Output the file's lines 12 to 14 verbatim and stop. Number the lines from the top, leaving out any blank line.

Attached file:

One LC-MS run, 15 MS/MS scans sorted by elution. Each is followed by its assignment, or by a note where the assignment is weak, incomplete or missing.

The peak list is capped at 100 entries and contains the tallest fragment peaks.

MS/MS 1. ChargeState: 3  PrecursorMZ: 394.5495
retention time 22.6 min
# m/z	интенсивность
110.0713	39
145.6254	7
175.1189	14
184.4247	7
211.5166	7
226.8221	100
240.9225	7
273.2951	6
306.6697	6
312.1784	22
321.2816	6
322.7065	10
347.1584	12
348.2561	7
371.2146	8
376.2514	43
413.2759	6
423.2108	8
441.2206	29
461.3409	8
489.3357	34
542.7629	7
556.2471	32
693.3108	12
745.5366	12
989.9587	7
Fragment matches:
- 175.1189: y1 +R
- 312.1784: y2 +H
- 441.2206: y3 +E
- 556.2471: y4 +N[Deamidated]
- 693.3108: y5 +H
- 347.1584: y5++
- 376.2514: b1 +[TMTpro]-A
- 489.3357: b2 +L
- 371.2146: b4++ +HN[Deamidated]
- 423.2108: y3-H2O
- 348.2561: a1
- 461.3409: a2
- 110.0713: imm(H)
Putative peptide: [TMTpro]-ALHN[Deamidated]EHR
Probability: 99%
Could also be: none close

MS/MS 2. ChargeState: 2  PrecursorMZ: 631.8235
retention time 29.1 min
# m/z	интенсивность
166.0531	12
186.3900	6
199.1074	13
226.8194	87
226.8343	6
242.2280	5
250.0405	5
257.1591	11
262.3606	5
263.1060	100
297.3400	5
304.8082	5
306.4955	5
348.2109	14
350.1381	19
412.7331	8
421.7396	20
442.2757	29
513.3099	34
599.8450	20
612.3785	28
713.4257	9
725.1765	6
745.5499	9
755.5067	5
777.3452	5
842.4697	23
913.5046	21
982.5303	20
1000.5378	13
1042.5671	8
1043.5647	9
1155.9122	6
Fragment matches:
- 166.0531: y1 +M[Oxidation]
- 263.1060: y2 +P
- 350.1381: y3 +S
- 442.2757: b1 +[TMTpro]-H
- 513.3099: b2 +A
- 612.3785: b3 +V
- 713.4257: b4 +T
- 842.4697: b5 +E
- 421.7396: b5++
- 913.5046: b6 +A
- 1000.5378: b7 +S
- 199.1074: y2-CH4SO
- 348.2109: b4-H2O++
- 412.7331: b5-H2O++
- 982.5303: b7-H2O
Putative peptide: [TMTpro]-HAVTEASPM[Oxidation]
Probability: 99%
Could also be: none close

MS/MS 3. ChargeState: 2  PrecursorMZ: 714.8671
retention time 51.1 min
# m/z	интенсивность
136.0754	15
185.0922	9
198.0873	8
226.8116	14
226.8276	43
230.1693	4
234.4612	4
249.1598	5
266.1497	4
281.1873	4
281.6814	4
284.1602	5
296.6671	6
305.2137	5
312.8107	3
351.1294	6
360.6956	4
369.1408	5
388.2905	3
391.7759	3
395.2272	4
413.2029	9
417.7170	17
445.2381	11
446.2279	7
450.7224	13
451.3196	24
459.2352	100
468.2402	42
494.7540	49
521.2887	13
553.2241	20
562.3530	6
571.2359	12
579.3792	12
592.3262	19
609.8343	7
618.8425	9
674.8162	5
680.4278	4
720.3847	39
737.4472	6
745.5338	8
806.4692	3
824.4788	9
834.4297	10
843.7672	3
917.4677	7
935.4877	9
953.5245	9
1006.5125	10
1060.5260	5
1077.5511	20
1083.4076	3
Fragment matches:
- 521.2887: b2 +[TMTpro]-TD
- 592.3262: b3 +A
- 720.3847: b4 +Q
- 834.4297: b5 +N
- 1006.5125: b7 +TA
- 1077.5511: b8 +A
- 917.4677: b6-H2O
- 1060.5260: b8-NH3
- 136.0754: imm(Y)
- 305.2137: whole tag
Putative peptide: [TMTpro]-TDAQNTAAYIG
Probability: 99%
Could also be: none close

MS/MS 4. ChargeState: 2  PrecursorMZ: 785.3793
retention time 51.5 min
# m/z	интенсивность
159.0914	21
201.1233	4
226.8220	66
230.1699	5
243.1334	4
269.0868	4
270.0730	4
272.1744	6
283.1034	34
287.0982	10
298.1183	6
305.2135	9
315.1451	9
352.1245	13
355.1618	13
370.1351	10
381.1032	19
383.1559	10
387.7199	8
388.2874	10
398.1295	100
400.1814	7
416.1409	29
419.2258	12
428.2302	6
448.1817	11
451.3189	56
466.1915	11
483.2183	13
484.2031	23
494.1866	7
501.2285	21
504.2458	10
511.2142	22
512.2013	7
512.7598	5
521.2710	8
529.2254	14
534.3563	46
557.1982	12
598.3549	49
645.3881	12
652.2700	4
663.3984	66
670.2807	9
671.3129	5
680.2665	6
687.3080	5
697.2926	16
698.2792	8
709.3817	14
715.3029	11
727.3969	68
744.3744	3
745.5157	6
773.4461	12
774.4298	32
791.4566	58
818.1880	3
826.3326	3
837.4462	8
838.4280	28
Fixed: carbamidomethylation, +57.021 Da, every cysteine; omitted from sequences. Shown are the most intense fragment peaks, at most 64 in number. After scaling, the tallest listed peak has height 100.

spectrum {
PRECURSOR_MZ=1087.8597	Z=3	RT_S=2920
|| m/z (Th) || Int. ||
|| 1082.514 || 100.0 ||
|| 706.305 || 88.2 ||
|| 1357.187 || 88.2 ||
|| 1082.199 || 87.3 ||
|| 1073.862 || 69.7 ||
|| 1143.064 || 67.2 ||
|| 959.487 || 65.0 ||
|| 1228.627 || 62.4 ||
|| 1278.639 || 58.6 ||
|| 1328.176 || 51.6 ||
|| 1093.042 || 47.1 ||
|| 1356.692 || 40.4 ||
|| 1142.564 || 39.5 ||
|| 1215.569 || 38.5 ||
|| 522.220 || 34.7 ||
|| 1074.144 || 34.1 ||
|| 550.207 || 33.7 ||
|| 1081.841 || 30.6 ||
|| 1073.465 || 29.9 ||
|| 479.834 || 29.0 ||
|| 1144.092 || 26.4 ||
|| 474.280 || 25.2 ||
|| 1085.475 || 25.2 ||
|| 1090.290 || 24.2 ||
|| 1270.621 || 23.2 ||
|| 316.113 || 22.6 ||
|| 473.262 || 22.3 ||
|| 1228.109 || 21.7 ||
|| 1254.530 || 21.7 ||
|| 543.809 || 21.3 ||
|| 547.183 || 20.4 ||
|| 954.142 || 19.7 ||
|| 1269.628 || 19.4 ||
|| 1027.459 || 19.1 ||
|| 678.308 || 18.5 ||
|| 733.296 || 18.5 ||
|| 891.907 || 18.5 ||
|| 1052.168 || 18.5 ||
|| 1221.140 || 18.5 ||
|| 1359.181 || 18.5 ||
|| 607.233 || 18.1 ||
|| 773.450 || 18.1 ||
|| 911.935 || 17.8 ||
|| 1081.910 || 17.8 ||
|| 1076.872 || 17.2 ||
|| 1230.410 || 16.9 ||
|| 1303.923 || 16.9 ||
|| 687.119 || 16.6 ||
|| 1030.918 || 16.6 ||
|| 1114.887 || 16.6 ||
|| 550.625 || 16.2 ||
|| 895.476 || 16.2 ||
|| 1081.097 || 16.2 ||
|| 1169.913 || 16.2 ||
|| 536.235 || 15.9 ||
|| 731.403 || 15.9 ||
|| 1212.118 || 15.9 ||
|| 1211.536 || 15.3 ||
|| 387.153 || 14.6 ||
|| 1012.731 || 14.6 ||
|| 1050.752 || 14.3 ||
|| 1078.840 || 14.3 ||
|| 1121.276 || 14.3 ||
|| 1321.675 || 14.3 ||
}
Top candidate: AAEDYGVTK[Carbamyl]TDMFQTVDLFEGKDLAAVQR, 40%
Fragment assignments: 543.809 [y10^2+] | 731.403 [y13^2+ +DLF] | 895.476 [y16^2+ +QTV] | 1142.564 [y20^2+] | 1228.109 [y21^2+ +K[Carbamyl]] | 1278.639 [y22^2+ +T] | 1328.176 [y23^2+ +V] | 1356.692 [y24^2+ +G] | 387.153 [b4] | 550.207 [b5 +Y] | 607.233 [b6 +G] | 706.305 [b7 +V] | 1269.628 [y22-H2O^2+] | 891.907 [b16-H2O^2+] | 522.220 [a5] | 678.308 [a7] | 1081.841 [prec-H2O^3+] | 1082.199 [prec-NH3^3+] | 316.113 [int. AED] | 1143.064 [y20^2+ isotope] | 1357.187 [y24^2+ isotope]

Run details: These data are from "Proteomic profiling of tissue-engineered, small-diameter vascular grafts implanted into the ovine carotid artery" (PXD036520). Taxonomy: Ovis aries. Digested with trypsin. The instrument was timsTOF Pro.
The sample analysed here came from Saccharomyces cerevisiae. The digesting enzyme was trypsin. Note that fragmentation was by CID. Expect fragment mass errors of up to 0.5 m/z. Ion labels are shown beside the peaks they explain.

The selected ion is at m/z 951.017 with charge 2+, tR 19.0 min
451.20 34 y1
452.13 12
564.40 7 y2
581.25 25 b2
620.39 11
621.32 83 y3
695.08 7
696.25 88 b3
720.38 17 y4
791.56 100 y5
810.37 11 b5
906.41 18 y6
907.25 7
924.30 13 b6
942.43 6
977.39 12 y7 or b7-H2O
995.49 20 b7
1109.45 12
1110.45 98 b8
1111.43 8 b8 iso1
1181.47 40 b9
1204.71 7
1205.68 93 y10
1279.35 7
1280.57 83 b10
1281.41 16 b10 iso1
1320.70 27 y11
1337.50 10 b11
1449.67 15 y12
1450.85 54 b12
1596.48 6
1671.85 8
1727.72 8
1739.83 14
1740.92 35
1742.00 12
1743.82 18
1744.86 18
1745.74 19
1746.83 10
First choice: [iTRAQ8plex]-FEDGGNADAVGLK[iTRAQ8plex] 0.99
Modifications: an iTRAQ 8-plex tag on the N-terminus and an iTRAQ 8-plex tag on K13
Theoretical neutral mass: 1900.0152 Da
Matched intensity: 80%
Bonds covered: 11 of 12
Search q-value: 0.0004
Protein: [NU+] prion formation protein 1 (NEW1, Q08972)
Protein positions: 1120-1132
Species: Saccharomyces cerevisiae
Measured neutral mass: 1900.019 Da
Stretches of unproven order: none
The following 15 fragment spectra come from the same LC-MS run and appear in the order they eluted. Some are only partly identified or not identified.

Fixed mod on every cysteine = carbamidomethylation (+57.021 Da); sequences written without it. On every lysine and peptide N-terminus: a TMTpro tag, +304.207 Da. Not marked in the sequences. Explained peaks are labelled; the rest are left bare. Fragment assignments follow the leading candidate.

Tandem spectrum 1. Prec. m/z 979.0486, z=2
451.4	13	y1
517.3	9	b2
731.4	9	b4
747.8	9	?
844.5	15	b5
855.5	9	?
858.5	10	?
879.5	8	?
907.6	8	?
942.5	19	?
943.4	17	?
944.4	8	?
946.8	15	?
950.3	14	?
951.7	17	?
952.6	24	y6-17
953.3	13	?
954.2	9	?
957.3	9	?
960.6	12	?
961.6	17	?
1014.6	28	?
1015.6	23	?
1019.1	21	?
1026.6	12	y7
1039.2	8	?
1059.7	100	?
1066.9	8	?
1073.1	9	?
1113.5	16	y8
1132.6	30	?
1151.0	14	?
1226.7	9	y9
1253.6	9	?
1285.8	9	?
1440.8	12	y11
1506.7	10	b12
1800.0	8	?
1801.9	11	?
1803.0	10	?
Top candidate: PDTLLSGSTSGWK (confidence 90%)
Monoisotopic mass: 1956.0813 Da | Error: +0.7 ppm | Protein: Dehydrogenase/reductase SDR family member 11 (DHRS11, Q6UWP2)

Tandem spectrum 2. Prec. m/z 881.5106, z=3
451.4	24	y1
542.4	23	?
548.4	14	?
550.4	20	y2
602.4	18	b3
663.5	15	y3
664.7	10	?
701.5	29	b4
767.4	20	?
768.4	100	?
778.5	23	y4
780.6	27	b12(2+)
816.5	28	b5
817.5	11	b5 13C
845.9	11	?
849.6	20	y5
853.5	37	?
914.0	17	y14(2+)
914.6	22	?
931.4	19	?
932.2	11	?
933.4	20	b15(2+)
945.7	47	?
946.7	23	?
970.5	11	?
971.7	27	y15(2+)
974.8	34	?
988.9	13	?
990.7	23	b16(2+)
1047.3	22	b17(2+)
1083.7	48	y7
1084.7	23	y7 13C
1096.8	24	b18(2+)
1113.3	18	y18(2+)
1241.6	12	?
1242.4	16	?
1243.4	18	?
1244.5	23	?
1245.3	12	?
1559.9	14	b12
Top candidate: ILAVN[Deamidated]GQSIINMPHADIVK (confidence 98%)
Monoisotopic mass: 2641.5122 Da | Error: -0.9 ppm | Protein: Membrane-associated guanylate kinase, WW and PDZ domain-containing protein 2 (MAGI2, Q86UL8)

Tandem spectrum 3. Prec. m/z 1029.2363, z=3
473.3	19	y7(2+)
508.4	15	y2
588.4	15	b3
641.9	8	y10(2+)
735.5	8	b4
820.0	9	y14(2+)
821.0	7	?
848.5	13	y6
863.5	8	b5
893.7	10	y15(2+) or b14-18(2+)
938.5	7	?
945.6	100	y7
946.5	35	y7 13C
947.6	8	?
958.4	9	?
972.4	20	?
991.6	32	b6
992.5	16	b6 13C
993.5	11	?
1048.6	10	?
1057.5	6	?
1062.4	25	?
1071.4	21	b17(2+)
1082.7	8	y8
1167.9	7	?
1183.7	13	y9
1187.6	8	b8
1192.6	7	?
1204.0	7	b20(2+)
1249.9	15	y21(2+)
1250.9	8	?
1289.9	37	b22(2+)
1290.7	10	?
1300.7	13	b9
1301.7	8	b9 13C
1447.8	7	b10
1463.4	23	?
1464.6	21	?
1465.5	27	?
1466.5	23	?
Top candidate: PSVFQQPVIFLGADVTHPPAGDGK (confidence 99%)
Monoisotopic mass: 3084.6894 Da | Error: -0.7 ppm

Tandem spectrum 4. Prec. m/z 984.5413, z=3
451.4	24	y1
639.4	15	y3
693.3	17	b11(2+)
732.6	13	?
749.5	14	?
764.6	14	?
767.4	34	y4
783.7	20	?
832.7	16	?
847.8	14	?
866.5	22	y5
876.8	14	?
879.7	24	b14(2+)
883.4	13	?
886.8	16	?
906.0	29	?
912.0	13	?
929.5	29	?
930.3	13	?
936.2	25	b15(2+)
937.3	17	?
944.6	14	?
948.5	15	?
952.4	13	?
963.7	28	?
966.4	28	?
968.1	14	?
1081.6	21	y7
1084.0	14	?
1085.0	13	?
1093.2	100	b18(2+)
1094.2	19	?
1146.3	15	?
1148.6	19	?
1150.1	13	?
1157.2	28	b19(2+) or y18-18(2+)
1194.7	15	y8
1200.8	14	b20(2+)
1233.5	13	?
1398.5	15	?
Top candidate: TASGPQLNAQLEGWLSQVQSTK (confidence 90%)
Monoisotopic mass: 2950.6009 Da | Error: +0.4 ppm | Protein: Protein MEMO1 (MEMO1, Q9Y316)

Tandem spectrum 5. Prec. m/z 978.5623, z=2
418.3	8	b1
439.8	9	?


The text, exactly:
240.9225	7
273.2951	6
306.6697	6